Ten Thousand Saints, by Eleanor Henderson
(New York: Ecco, 2011)
"Adopted by a pair of diehard hippies, restless, marginal Jude Keffy-Horn spends much of his youth getting high with his best friend, Teddy, in their bucolic and deeply numbing Vermont town. But when Teddy dies of an overdose on the last day of 1987, Jude's relationship with drugs and with his parents devolves to new extremes. Sent to live with his pot-dealing father in New York City's East Village, Jude stumbles upon straight edge, an underground youth culture powered by the paradoxical aggression of hardcore punk and a righteous intolerance for drugs, meat, and sex. With Teddy's half brother, Johnny, and their new friend, Eliza, Jude tries to honor Teddy's memory through his militantly clean lifestyle. But his addiction to straight edge has its own dangerous consequences. While these teenagers battle to discover themselves, their parents struggle with this new generation's radical reinterpretation of sex, drugs, and rock 'n' roll and their grown-up awareness of nature and nurture, brotherhood and loss.
"Moving back and forth between Vermont and New York City, Ten Thousand Saints is an emphatically observed story of a frayed tangle of family members brought painfully together by a death, then carried along in anticipation of a new and unexpected life. With empathy and masterful skill, Eleanor Henderson has conjured a rich portrait of the modern age and the struggles that unite and divide generations."
"'Is it dreamed?' Jude asks Teddy. 'Or dreamt?'"
Perhaps I was feeling unusually uncharitable here, as I read this one right after Imperial Bedrooms and had had it up to here with drug-addled adolescents before I tackled the first chapter. That said, Ten Thousand Saints didn't overwhelm me. It wasn't repugnant the way IB was, and the characters here were rather more sympathetic -- partly because it's set in the '80s and definitely conveys that this was a different time, and partly because it's easier to excuse adolescent behavior when it actually comes from adolescents.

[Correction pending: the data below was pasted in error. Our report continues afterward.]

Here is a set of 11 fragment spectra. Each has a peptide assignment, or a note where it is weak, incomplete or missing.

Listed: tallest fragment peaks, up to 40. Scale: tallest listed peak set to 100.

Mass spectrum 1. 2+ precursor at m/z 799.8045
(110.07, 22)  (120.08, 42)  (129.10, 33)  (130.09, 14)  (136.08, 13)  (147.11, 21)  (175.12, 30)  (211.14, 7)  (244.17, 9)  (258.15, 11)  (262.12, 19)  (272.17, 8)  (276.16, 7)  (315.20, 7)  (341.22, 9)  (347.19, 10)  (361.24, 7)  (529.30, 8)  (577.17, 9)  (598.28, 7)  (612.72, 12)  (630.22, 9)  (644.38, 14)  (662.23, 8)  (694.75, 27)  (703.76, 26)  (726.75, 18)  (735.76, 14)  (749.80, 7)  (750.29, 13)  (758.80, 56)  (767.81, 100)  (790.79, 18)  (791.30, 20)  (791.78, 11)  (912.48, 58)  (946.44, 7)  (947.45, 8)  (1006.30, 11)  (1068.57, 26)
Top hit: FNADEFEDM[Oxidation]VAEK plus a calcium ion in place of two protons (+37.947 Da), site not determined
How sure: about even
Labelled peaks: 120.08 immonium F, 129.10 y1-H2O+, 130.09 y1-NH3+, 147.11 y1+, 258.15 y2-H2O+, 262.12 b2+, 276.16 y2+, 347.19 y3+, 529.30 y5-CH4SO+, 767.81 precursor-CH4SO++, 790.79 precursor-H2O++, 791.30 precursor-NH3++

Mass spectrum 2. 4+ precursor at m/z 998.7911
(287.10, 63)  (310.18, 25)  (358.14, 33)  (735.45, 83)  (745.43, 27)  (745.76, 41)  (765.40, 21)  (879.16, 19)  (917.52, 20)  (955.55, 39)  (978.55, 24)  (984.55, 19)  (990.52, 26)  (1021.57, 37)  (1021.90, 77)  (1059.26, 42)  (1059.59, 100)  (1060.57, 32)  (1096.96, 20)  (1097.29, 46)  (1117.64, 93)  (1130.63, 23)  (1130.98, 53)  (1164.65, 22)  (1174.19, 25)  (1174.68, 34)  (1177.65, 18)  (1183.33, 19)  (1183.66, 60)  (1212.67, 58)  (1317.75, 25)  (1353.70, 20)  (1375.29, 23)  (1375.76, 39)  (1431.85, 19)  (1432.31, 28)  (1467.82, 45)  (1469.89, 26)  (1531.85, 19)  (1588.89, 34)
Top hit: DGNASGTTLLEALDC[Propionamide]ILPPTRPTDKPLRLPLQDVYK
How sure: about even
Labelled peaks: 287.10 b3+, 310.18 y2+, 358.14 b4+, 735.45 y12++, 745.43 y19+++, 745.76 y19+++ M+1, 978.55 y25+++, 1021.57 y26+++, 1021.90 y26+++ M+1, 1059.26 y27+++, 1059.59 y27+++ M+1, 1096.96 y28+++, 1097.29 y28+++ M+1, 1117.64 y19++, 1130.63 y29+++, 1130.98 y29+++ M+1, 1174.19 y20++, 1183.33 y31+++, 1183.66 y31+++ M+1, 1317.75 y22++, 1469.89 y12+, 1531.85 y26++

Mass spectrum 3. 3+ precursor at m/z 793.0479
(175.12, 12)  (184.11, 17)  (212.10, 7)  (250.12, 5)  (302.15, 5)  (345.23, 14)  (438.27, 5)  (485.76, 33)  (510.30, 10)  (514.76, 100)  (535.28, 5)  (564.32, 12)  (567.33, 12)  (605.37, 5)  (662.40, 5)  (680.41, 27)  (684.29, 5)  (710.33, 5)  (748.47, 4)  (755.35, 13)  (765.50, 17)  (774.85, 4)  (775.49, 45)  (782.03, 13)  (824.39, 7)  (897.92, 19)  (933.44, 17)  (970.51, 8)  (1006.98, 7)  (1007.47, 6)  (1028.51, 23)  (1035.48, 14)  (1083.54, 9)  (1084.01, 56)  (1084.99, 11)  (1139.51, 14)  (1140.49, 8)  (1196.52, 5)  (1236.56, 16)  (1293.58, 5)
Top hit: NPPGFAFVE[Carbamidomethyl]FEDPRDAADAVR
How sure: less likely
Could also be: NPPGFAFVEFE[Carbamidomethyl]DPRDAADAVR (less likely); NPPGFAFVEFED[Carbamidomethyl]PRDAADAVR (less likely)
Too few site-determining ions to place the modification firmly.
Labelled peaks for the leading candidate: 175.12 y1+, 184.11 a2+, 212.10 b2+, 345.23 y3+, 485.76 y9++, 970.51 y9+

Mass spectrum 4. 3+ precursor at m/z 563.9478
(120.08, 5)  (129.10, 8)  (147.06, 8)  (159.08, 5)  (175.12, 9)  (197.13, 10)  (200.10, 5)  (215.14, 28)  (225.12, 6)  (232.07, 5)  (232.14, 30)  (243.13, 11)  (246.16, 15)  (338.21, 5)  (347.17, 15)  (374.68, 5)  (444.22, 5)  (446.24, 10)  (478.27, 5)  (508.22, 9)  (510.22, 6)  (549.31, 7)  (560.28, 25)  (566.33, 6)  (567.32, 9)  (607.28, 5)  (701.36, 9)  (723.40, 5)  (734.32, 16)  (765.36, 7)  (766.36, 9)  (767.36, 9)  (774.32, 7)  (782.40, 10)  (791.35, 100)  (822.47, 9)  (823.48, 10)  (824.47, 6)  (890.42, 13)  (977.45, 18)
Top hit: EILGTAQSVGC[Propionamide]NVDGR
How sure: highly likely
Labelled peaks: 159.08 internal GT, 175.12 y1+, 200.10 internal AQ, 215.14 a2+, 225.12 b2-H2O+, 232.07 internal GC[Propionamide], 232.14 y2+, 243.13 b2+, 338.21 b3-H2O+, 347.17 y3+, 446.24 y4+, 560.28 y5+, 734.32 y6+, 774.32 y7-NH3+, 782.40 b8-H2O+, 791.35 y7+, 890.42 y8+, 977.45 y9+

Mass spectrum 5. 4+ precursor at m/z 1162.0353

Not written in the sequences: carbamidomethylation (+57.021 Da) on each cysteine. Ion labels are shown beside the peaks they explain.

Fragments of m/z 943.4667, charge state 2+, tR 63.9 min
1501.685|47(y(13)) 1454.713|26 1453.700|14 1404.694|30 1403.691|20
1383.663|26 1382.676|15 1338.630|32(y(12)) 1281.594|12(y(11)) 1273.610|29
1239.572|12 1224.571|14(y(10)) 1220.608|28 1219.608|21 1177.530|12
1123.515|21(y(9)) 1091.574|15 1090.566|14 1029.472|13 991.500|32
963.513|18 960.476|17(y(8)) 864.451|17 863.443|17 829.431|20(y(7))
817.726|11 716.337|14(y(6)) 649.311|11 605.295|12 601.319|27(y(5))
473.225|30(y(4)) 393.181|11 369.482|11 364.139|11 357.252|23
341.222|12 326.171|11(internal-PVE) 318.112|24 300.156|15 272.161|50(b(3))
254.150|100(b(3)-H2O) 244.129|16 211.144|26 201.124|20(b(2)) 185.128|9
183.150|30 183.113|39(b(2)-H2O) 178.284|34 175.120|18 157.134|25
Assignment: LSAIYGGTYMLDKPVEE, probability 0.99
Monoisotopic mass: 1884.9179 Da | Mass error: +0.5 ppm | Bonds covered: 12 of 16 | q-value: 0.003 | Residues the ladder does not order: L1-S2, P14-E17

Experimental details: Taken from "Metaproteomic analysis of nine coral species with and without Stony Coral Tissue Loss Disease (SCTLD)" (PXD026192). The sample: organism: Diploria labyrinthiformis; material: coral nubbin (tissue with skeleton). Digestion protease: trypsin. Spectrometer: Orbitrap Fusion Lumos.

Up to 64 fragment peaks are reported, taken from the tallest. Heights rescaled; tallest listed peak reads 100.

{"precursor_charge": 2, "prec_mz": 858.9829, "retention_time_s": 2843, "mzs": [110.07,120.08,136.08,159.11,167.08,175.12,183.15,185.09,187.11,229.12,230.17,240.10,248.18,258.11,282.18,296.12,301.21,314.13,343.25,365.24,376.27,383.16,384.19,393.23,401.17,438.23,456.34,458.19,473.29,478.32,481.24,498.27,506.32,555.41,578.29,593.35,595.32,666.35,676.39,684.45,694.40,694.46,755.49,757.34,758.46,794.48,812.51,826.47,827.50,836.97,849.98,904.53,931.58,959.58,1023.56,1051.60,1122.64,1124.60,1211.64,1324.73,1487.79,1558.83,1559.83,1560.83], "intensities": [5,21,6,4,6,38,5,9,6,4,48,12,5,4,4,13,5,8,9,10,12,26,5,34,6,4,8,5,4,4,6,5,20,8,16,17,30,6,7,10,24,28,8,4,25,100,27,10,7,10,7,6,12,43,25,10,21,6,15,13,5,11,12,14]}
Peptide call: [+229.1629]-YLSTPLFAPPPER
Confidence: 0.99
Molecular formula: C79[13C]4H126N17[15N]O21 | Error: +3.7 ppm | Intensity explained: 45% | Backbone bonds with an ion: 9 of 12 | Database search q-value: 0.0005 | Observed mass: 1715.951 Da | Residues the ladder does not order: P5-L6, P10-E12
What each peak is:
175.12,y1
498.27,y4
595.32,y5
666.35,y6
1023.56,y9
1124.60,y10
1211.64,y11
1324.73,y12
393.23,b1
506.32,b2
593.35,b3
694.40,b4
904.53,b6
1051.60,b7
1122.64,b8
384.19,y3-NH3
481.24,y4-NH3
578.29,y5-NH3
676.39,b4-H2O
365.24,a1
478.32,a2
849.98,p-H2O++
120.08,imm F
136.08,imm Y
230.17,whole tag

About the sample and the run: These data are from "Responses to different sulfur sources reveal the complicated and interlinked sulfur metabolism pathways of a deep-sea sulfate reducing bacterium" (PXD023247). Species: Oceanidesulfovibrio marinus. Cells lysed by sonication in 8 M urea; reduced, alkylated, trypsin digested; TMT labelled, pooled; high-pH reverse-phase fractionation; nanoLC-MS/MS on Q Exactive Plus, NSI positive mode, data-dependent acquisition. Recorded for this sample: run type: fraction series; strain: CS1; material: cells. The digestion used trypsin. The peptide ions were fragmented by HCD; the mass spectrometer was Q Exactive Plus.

And perhaps I just bring too much of my own baggage to the story. Jude and Teddy are of my generation, a mere two years older than I am, which means I should be able to relate to their world ... but I really can't. Sure, I grew up 30 miles from the NYC where much of the story is set, but that may as well have been another universe, and my suburban adolescence was probably more sheltered than most. Mine wasn't a drugging or even hard drinking crowd, if the motley handful of not-yet-cool nerds I occasionally socialized with constituted a "crowd" at all. I never had any burning desire to fit in either with the stoners who make up Jude & Teddy's clique at the beginning, and I don't think I knew such a thing as straight-edge existed at the time. Punk, yes, but much as I loved the music, I was well aware a big-haired teeny bopper from the 'burbs would have been eaten alive in that environment. Instead, I contented myself with volunteering at a crisis line throughout high school and growing vicariously wise through the lives that touched me there.
It's interesting, too, to look back on the '80s with enough distance and perspective that you're aware of the hallmarks of the era. As a middle and high schooler, I knew something about the culture and history of the 1920s or '40s or '60s -- enough to reference an era convincingly in a term paper, or make guesses about how my grandparents' adolescence differed from my parents' or my own. But I couldn't articulate what made the '80s the '80s or what future generations would see as the hallmarks of my decade, any more than my daughter can define the 2010s or a particularly conscious fish could tell you what it's like to breathe water rather than air. Ten Thousand Saints depicts the era as a very long, unglamorous morning after the hedonistic '70s, with the principals' parents as the clueless hung over guests you just know will spend the next week bragging about how awesome the party was and how wasted they were, and Jude, Johnny, and Eliza the housemates who get stuck cleaning up all the spilled food and broken glass. Jude's mom, Harriet, is the canonical leftover hippie, naming her kids after Beatles songs (Jude's sister is Prudence), selling handblown glass in a small town in Vermont, and earning the bulk of her income selling bongs; his father, Lester, is a successful Manhattan pot grower who takes pride in being a cool, approachable pseudo-stepdad to his girlfriend's daughter Eliza but hasn't bothered to contact his own kids in who knows how long. After Teddy's death, Jude and Eliza's guilt leads them (with Johnny's help) to discover the no-drugs, no-drinking, no-sex world of straight edge, drawing spiritual sustenance from a Hare Krisha temple whose connection to the former is never exactly clear.
Henderson's writing is clear, understated, and sad, and the setting an interesting, unusual one. I only wish the characters (yes, this is always a sticking point for me) felt big or complex enough to live up to it. The book was OK, and I finished it -- but it felt more like a duty than a pleasure to get through (although it did get somewhat better in the latter part).